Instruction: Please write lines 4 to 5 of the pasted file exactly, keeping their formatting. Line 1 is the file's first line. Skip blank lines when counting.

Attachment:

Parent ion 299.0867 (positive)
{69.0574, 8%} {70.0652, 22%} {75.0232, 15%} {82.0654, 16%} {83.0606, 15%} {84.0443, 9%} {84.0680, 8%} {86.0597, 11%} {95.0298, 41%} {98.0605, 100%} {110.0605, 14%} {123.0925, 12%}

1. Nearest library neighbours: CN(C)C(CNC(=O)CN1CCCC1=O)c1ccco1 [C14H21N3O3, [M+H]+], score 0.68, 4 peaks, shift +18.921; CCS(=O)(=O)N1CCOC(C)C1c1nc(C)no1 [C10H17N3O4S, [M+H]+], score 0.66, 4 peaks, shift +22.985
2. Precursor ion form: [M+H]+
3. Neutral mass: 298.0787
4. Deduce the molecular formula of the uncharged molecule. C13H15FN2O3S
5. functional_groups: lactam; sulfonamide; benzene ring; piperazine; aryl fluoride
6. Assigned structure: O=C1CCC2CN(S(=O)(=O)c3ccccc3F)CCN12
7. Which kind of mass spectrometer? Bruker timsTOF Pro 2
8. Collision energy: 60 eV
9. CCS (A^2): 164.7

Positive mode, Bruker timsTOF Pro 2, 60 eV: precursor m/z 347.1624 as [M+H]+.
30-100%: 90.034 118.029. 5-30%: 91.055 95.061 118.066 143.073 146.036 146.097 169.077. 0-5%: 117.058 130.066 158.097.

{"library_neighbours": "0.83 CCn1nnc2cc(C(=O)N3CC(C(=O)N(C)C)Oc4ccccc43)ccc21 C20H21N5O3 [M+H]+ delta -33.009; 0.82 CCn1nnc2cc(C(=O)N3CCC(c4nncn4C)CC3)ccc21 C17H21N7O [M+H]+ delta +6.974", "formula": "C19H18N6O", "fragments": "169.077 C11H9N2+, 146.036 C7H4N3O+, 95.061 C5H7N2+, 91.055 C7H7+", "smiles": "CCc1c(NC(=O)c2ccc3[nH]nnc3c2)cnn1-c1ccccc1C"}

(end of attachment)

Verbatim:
2. Precursor ion form: [M+H]+
3. Neutral mass: 298.0787